The pain was intermittent at first. It was also familiar. I had experienced the intense dragging discomfort sporadically for twenty years. Difficult to locate and explain, it was typically absent overnight and on rising, but gathered pace during the day. In 1985 a specialist detecting tenderness at the sites of the left and right ischial spines (the bony extensions at the base of the pelvis) had diagnosed an ischial tendonitis or bursitis, explained as a complaint common in the shoulder, similar to tennis elbow, soldier’s heel, housemaid’s knee. ‘It’s usually caused by a minor but repetitive irritation,’ he said. ‘Weavers get it, writers, maybe, and others who sit for long periods. There’s no treatment necessary. Exercise and rest as pain dictates. It could take months to come right.’ I had checked the diagnosis in the library, in a medical textbook. It confirmed a widespread condition, and mentioned a chronic form contracted by animals, especially horses, which lay on hard floors. In 1985 I was not a writer, but I had been sitting for extended periods on a wooden chair researching and scripting a film documentary. The symptoms made sense.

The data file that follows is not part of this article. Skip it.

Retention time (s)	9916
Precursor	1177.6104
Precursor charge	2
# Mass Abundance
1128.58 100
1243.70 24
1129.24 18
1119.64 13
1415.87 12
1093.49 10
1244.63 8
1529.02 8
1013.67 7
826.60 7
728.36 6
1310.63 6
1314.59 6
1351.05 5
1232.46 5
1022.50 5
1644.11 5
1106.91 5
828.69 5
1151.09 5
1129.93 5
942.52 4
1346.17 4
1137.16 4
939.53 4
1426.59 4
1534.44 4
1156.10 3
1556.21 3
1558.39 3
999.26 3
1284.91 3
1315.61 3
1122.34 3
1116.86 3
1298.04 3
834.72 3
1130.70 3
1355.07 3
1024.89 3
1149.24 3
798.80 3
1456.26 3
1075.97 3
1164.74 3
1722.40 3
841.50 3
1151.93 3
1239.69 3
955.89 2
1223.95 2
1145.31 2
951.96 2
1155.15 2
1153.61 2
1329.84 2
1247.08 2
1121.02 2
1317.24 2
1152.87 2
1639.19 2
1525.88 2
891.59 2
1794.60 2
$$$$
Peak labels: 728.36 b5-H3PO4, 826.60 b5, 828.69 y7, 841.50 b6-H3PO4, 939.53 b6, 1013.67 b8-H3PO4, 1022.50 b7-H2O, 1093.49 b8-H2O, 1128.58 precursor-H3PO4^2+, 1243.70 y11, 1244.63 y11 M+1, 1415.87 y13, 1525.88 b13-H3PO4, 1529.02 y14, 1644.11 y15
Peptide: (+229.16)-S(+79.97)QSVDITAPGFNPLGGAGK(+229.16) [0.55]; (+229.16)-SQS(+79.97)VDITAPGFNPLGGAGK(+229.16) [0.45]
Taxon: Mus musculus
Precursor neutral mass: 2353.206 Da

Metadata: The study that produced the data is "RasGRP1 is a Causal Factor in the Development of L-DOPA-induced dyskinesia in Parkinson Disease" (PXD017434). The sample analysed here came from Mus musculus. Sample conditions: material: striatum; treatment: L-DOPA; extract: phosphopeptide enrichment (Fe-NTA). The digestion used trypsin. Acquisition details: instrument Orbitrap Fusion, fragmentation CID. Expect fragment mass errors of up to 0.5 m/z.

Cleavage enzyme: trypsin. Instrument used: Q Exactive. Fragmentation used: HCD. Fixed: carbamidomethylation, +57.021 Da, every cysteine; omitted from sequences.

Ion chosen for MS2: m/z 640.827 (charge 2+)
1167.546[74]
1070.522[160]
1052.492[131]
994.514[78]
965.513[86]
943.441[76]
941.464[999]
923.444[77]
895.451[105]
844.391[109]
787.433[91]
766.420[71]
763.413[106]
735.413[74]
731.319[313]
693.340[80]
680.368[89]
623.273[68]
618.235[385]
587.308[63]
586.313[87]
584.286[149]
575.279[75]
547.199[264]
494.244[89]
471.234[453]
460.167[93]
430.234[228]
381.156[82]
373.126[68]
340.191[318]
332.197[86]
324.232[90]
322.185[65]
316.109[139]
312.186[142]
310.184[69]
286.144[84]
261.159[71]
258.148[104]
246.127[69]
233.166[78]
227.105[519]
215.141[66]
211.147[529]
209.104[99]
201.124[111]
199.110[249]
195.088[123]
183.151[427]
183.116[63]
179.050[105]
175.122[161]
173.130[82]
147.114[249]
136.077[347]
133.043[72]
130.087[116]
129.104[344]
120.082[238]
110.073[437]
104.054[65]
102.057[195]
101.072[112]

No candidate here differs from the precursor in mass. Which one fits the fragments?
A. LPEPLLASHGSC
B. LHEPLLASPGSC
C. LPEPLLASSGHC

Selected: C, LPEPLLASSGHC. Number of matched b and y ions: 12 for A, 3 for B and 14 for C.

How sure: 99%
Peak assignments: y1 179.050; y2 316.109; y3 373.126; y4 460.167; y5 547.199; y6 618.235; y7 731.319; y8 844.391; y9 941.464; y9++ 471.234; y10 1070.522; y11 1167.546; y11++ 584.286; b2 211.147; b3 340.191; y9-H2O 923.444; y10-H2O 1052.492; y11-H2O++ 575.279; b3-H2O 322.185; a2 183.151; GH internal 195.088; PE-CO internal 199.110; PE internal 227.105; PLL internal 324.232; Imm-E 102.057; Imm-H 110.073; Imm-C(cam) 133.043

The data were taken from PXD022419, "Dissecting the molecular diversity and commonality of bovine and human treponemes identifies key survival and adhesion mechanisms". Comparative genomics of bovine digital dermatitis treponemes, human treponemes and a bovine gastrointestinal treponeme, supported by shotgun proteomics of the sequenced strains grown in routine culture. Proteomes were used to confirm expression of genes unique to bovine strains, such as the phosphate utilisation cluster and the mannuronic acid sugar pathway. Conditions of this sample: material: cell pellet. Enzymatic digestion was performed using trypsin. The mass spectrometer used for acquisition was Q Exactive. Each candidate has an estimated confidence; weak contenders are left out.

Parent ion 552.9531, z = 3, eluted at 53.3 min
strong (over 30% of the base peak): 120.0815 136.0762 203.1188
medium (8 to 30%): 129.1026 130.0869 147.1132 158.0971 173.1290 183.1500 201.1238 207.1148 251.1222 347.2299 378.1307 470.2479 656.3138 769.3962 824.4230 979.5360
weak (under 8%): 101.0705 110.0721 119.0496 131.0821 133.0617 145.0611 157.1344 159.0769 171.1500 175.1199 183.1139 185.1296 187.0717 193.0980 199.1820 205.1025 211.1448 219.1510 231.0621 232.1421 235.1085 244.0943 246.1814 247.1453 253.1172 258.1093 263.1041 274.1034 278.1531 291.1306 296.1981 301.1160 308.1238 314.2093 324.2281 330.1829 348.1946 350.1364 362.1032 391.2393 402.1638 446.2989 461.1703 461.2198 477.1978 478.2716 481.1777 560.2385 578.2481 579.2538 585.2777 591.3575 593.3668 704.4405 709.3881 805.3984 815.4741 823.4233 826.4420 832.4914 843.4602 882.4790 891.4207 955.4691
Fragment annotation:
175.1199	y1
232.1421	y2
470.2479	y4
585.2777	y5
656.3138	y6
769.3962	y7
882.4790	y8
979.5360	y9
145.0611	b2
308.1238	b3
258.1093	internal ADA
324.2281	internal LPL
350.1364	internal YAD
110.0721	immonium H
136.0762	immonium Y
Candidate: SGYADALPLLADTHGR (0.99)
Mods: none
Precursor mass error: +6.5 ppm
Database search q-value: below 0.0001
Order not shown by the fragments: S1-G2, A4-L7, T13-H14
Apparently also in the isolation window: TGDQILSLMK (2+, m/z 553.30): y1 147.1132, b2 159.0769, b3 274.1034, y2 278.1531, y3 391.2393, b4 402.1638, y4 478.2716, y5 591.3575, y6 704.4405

On my return to New Zealand the condition intensified. My doctor diagnosed a recurrence of the inflamed bursa and was sure the discomfort would settle. I continued to sit long hours at the computer drafting The Fountain of Tears—my retelling of ‘The Fountain at Bakhchisaray’, Aleksander Pushkin’s poema of the impossible love of a Tatar khan for a Polish countess held captive in his Crimean harem.